George Buenik, executive assistant police chief for HPD, said after they were alerted to the Fort Lauderdale shooting they immediately sent more officers to local airports.
"There's always the possibility of a copycat and we keep an eye on that but that's also why we increase our visibility," Buenik said. "We brought in some bomb dogs to search the area and mill around to check out the different people along the common areas."
Dennis Storemski, director of the Mayor's Office of Public Safety and Homeland Security said much of his agency's attention is focused on the dangers of a homegrown attacker. His office works to coordinate local government and federal authorities to prevent and respond to attacks and catastrophic events.
"Right now, the primary threat facing the country at this day and time is really homegrown violent extremists. We were initially planning for international terrorists threats," he said.
He said protecting soft targets-- places that allow open access to members of the public-- is a daunting task.
"Well, somethings you just can't prevent like the shooting that occurred today. It's very hard to prevent an active shooter. One single individual who is willing to risk his life," Storemski said. "There's not much you can do to prevent that. You can be vigilant. You have to be prepared to respond and try to recover from that type of incident."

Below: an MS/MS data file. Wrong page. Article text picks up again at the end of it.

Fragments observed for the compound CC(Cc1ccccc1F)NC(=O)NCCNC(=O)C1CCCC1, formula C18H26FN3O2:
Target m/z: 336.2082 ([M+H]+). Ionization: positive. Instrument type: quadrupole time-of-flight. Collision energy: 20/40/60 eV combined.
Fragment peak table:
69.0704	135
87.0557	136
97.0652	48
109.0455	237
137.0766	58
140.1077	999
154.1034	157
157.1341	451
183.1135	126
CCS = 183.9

Storemski said the upcoming Super Bowl in Houston will create a new set of security challenges but said federal authorities are working with local agencies to bolster protections for the event.
While the Fort Lauderdale shooter's motives aren't yet clear, local leaders said they're working overtime with law enforcement and intelligence agencies to prepare for risks.
They're putting officers in more places, hoping greater visibility will discourage attacks.
"We want people in Houston to feel safe when they're traveling," Buenik said.